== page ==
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Judge declares mistrial in war objector case

The judge overseeing the court-martial of an Army lieutenant who refused to deploy to Iraq has declared a mistrial.
Ehren Watada
Army 1st Lt. Ehren Watada speaks to reporters and supporters in June in Tacoma, Wash.Ted S. Warren / AP file
/ Source: The Associated Press

The judge overseeing the court-martial of an Army lieutenant who refused to deploy to Iraq declared a mistrial Wednesday, saying the soldier did not fully understand a document he signed admitting to elements of the charges.

First Lt. Ehren Watada was fighting charges of conduct unbecoming an officer and missing movement for refusing to leave last June with his unit, the 3rd Brigade, 2nd Infantry Division.

Earlier Wednesday, before his declaration, Lt. Col. John Head, the military judge, said the case could end in a mistrial if Watada’s lawyers refused to let the defendant answer the judge’s questions about potential inconsistencies with a “stipulation of fact” that Watada agreed to before the trial began.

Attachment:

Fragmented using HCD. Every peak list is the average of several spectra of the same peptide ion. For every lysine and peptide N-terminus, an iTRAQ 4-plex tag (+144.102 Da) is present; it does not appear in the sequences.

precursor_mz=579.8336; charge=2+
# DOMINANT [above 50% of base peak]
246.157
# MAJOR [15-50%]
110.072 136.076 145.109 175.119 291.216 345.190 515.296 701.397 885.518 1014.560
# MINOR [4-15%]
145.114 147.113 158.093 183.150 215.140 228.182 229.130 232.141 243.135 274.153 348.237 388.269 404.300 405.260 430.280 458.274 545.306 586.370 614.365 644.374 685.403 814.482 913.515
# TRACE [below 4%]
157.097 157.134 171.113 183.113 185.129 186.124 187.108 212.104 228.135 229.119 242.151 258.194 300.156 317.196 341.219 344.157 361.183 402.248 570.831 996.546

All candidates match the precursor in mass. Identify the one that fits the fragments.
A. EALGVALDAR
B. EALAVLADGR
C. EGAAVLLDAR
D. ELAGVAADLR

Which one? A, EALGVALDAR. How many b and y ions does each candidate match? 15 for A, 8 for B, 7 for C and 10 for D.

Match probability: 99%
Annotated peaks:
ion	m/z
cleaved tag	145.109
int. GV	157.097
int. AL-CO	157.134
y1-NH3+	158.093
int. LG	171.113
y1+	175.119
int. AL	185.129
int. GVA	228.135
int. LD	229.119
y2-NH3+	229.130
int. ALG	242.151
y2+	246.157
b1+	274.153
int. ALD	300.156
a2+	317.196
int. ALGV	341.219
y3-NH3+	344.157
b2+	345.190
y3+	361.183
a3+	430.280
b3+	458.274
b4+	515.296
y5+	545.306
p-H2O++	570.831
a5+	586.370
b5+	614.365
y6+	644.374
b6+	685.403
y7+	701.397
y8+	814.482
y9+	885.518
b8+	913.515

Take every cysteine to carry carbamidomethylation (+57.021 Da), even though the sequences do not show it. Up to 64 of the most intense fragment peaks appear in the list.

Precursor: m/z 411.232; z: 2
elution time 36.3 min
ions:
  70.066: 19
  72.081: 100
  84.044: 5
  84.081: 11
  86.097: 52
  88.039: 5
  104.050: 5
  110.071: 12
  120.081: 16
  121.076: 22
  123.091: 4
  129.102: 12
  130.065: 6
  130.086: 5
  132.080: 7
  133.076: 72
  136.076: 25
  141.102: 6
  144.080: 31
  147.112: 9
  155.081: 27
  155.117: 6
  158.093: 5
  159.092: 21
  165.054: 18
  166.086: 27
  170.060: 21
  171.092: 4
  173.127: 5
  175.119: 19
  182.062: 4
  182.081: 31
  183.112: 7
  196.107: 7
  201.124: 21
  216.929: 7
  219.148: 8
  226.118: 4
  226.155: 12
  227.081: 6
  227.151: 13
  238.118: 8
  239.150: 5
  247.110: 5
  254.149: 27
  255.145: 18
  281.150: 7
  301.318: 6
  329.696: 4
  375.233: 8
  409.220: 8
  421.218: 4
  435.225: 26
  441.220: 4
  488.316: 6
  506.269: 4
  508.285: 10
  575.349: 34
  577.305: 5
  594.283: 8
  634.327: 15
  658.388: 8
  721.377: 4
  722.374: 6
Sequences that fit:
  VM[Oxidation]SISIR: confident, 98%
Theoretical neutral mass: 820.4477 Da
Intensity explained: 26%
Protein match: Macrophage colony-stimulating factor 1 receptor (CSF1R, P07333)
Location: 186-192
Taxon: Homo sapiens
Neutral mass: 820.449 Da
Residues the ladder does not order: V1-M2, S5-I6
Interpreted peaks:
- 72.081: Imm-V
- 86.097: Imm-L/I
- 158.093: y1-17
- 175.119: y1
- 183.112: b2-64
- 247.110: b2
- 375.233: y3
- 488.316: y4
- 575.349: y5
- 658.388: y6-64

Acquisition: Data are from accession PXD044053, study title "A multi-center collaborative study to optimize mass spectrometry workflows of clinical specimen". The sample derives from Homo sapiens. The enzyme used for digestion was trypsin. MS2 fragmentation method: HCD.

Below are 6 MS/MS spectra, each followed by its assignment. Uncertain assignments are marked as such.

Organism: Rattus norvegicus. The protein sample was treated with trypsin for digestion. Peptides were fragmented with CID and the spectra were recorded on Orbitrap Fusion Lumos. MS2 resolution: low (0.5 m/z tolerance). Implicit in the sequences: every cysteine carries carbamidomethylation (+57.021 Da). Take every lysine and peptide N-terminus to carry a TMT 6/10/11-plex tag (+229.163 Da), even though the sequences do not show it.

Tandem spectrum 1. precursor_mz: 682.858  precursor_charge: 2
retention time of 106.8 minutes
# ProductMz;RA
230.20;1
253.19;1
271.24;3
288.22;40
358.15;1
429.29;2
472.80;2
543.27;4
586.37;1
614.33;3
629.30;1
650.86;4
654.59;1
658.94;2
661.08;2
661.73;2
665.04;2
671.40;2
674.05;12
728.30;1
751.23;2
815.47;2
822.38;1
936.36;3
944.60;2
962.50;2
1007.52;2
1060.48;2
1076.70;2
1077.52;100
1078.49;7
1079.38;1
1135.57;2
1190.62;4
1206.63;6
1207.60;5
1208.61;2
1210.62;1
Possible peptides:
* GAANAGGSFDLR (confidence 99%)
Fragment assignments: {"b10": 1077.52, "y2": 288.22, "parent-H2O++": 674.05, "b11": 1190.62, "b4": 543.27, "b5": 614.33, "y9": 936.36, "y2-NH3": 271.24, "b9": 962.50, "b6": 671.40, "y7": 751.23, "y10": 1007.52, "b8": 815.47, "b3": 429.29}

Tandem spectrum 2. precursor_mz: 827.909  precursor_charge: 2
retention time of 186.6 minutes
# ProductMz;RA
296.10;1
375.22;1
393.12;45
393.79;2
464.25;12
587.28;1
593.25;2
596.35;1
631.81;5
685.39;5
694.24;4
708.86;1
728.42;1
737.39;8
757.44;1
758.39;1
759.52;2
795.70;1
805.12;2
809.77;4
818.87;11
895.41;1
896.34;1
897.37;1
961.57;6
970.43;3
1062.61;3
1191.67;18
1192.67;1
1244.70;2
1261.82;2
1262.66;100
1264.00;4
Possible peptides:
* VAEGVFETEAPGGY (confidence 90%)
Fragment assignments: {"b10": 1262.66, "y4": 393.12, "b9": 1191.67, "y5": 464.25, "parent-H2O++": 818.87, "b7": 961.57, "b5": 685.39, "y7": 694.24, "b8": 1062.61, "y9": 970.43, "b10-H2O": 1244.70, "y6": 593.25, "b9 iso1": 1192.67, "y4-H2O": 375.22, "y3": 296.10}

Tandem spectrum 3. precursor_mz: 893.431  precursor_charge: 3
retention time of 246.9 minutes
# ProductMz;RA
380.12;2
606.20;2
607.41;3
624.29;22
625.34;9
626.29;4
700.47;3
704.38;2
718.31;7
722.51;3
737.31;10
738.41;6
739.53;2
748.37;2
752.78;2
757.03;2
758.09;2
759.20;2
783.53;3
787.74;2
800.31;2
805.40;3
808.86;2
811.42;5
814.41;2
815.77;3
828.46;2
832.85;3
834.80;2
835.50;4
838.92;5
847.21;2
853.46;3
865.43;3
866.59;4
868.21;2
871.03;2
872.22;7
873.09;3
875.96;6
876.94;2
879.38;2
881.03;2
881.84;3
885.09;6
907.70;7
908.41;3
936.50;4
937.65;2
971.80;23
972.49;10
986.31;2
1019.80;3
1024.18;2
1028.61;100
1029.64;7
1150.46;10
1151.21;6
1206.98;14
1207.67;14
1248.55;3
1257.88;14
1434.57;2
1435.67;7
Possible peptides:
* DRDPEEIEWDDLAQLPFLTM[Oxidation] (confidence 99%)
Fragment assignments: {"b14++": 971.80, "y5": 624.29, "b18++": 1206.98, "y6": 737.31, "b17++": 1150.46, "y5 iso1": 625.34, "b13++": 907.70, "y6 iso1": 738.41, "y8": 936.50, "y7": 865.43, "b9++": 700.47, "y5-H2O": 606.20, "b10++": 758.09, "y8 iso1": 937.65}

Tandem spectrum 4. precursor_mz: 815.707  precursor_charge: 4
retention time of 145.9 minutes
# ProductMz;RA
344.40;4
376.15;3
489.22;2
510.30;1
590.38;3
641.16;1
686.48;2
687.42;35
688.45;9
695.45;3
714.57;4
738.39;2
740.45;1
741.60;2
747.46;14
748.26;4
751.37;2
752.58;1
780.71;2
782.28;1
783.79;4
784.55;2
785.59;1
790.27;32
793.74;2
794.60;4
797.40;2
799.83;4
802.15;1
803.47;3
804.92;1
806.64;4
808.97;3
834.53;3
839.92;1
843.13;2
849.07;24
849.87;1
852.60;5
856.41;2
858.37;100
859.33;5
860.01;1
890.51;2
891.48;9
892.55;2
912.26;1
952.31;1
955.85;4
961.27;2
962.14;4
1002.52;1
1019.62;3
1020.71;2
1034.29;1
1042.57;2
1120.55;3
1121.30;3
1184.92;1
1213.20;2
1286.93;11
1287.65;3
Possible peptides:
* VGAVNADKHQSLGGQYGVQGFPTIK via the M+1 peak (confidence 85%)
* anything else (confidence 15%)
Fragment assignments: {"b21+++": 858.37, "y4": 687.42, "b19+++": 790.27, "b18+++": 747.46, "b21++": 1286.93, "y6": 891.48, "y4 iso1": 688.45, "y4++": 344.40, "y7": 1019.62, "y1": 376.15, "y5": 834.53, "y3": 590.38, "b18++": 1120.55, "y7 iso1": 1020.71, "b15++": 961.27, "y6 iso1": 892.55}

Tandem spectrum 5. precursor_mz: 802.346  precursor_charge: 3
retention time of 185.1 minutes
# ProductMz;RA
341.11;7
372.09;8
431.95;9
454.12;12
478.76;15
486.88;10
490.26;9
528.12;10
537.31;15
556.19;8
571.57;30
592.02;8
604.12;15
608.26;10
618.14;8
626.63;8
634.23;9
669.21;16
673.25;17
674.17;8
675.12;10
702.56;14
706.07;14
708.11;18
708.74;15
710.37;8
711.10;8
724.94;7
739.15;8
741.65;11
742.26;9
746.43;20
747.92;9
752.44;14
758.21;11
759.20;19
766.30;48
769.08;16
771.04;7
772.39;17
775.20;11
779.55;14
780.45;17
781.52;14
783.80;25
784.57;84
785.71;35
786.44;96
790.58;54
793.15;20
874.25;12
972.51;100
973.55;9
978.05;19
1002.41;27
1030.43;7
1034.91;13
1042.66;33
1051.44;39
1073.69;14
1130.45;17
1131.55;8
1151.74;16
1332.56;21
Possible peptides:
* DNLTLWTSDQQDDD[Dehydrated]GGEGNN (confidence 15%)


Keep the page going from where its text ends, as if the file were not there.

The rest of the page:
Before Head's ruling, an Army official said that if a mistrial was declared, it could be “months” before a new trial.

At the center of the dispute between the judge and the defense is Watada’s intent when he did not deploy with his unit to Iraq. The defense has consistently tried to call into question the legality of the war, because Watada said the war is illegal and a command to fight in Iraq is also illegal. But the judge has said the argument over the legality of the war is not a matter that can be settled in military court.

Watada's civilian defense attorney said he would invoke the protection against double jeopardy if the government followed through with plans to retry his client.

Eric Seitz said he will seek dismissal of the charges with prejudice, meaning they could not be refiled. The Army's judge advocate general at Fort Lewis said double jeopardy does not apply in this case.